September 2014 Newsletter
Join me for a . . .
Fun Day of Bicycle Safety
Friday, Sept. 19, 3-5 p.m.
Santee Elementary School
1313 Audubon Dr., San Jose
It's a brief course to educate your child about the rules of the road, and how to safely ride and handle a bicycle.
Experts will be available to inspect your child's bike and ensure your child's bike helmet fits correctly.
I also want to give a special thanks to the Franklin-McKinley School District; San Jose Department of Transportation; the Silicon Valley Bicycle Coalition; and the Santa Clara County Traffic Safe Communities Network for providing free helmets that will be given to the first 200 participants.
Parents please be mindful of the National Traffic Safety Administration's warning: A helmet is the single most effective way to prevent head injury resulting from a bicycle crash.
The legislative session ended last month and in its waning days several of my bills were sent to the Governor for his consideration. Among those bills were:
- Audrie's Law / SB 838 - This bill was inspired by the family of Audrie Pott, a 15-year-old girl who took her own life after she was sexually assaulted while unconscious. While coping with trauma of the assault, she was also tormented by photos that had been taken of her moments after the crime and electronically shared. SB 838 seeks to prevent sex crimes by juveniles. It also brings transparency to the juvenile court system.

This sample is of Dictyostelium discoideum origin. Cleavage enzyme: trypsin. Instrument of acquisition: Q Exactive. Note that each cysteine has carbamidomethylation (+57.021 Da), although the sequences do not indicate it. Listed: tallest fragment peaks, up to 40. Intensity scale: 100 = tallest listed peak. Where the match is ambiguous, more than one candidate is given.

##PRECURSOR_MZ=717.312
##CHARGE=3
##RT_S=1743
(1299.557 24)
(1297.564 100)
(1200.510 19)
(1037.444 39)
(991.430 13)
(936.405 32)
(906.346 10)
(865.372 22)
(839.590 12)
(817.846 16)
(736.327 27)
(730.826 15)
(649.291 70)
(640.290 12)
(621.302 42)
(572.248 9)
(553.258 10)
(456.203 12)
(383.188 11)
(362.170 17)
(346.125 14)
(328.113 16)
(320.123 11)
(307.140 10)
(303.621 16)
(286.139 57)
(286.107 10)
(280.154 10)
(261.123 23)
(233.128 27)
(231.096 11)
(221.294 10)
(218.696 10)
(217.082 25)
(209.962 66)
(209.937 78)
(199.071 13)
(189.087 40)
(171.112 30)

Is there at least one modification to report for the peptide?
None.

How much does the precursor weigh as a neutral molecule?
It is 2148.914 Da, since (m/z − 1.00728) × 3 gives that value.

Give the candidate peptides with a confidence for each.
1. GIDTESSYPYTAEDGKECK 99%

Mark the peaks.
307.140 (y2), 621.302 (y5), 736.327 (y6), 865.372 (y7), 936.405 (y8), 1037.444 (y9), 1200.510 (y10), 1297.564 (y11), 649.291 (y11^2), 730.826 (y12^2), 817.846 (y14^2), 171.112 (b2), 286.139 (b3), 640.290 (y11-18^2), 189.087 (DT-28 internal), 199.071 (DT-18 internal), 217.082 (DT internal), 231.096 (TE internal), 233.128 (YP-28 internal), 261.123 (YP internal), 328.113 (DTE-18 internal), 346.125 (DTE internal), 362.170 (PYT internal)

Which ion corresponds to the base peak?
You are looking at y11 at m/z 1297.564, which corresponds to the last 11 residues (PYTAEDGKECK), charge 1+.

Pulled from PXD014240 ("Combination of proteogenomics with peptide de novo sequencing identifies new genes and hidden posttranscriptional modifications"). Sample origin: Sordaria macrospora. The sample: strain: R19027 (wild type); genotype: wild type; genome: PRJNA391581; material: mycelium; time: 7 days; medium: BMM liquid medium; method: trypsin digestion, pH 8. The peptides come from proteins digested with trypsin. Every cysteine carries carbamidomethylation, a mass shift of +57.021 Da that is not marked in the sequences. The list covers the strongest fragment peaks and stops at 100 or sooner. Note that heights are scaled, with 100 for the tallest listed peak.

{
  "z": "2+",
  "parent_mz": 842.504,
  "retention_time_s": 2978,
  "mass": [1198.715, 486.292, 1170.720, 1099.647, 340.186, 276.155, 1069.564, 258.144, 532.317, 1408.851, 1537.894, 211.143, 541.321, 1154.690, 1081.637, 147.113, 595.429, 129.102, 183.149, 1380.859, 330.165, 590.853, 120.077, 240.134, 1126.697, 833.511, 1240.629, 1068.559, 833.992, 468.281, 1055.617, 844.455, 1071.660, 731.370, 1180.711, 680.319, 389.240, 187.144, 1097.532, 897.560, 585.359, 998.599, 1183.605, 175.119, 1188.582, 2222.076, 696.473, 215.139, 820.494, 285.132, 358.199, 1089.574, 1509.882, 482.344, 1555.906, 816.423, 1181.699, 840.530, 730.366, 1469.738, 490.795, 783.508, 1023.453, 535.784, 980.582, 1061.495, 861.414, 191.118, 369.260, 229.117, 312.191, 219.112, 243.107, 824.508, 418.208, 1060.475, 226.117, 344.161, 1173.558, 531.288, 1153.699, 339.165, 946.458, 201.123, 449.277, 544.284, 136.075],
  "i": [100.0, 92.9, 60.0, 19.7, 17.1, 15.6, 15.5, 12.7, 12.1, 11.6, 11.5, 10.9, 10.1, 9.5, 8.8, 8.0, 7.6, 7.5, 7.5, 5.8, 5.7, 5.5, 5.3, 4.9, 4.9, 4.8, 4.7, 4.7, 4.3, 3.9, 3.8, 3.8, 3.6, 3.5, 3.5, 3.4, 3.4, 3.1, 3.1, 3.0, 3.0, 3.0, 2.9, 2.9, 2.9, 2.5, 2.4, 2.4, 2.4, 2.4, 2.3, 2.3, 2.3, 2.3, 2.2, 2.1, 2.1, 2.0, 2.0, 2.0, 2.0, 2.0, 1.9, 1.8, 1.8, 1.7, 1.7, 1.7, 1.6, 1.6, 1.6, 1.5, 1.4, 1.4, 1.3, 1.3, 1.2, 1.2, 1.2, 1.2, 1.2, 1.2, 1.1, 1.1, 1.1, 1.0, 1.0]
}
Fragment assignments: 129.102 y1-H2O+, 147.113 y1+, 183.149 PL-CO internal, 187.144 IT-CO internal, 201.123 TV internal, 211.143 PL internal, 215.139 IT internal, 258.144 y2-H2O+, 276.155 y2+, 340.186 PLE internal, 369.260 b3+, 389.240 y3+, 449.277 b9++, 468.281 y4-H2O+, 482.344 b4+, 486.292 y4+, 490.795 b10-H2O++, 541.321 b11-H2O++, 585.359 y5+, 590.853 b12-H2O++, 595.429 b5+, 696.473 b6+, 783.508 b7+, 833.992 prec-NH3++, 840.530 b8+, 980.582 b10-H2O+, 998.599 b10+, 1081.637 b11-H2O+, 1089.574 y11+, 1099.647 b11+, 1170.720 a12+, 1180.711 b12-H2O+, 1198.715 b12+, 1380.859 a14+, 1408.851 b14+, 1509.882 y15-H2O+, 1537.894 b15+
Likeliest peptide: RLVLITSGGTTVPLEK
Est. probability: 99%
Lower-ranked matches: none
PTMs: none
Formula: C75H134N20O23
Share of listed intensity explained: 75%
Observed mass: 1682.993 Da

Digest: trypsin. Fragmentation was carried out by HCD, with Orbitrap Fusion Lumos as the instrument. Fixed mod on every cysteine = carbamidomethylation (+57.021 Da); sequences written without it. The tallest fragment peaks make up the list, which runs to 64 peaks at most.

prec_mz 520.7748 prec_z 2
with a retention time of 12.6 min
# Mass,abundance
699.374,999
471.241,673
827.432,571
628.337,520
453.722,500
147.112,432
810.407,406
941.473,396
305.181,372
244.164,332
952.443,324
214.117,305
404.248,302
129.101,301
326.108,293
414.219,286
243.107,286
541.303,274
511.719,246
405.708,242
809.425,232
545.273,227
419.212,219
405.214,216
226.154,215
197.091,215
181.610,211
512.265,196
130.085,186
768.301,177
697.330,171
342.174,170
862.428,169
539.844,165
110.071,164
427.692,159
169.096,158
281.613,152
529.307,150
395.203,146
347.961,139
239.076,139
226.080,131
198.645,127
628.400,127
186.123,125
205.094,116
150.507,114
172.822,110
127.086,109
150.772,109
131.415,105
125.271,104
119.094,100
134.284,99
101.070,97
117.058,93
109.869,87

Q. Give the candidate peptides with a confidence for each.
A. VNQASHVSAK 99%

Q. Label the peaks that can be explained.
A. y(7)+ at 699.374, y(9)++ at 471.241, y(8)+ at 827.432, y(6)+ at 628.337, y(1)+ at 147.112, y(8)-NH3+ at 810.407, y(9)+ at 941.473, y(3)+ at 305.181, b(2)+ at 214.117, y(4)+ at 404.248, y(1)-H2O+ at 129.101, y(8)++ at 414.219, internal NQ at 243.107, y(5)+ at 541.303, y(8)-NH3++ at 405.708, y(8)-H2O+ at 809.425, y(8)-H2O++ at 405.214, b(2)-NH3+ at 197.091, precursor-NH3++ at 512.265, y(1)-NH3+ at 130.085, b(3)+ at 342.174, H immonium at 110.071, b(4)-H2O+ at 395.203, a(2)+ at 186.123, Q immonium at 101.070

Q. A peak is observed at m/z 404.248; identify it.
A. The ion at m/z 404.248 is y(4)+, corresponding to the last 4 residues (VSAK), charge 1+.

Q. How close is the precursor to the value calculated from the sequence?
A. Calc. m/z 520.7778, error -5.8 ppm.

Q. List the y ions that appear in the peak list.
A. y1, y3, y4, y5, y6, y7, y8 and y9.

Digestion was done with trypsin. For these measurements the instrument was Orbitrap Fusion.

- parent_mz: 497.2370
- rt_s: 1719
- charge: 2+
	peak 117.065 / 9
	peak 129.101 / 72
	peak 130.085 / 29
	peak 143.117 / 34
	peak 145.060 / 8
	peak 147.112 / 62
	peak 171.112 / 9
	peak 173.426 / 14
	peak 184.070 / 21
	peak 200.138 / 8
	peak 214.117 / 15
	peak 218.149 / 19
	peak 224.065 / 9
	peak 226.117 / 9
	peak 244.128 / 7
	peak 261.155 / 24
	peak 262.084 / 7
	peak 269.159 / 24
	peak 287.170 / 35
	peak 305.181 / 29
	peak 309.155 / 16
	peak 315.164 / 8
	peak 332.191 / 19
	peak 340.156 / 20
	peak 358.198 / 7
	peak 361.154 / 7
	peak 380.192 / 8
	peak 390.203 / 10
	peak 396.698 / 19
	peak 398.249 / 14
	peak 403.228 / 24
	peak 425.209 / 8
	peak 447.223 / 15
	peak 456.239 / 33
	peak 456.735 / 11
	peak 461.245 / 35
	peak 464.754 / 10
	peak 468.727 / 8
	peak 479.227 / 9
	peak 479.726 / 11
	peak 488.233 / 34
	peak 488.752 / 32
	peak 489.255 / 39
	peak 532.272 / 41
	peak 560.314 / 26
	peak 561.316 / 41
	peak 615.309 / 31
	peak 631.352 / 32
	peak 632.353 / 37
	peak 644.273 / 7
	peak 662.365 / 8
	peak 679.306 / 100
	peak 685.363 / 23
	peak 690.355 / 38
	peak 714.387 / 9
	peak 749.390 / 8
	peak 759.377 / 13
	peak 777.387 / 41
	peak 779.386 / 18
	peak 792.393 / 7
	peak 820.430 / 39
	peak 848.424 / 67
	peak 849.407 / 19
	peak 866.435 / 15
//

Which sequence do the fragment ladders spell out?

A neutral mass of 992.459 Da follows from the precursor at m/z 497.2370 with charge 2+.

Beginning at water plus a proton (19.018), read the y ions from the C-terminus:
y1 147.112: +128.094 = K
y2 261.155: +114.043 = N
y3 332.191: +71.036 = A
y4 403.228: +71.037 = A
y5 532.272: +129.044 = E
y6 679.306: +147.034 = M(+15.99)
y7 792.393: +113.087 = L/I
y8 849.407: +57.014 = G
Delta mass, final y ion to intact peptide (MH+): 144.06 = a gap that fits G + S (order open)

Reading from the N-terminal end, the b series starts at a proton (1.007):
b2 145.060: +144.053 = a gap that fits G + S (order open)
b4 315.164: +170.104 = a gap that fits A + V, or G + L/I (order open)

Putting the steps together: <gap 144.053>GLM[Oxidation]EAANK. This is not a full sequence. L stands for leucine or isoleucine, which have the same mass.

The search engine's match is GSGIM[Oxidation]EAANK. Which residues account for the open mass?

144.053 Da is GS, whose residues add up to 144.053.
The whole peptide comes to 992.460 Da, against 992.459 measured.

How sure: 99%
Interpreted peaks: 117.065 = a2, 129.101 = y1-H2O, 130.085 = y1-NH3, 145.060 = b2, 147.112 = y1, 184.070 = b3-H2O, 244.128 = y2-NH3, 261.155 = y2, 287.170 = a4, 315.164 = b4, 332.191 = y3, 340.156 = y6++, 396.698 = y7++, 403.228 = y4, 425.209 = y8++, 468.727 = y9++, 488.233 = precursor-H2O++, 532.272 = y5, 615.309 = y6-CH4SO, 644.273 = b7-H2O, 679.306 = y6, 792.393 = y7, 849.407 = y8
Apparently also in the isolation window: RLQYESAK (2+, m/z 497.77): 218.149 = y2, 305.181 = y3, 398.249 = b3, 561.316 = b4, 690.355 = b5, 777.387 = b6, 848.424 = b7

- SB 628 -Furnishes local governments with a new way to pay for improving and expanding their infrastructure.
- SB 924 - Increases the civil statute of limitations to give the adult survivors of childhood sexual abuse more time to seek restitution against their assailant.
- SB 926 - Increases the criminal statute of limitation for victims of survivor childhood sexual abuse to press charges against the people who harmed them.
If you have a state-related issue or problem, meet me for a one-to-one discussion over a cup of coffee on Friday, Oct. 3, 8:30 a.m. to 10 a.m., at the Pink Elephant Deli-Cenaduria, 475 S. King Road, San Jose. The meetings are on a first-come, first-serve basis.
I'll be at the Bay Area FARE Walk for Food Allergy to raise awareness about food allergy research and education. The 5K run/walk is held in the memory of B.J Hom, an 18-year-old San Jose resident, who died from an allergic reaction to peanuts.
I'll be at the walk. I hope to meet you there.
Bay Area FARE Walk for Food Allergy
Saturday, Oct. 11, 9 a.m.
Lake Cunningham Park, Cypress Pavilion
2305 S. White Road, San Jose
For more information, click here.
Twenty five years ago, we learned a tough lesson in self-sufficiency fin the aftermath of the magnitude 6.9 Loma Prieta Quake that disrupted utility and phone service and made some key roads and highways impassable.
With September officially designated as National Preparedness Month and the recent Napa earthquake both serving as potent reminders, it's up to each of us to prepare our households before a major quake strikes again.
It is essential to build an emergency kit, make a plan, and be informed. For tips on how to compile a kit, visit the websites for the California Office of Emergency Services and the Federal Emergency Management Agency.
The Centers for Disease Control provides planning guidelines for emergencies. FEMA offers a template for families to use to ensure they are able to stay in touch in the hours after a natural disaster.
Knowing what to do before, during and after an emergency is a critical part of being prepared and may make the difference when seconds count.
An Office of Emergency Services website offers a series of PDF downloads on seeking safety in the midst of a quake; how to reduce hazards at your residence; and tips for the elderly, children, people with disabilities, and pet owners.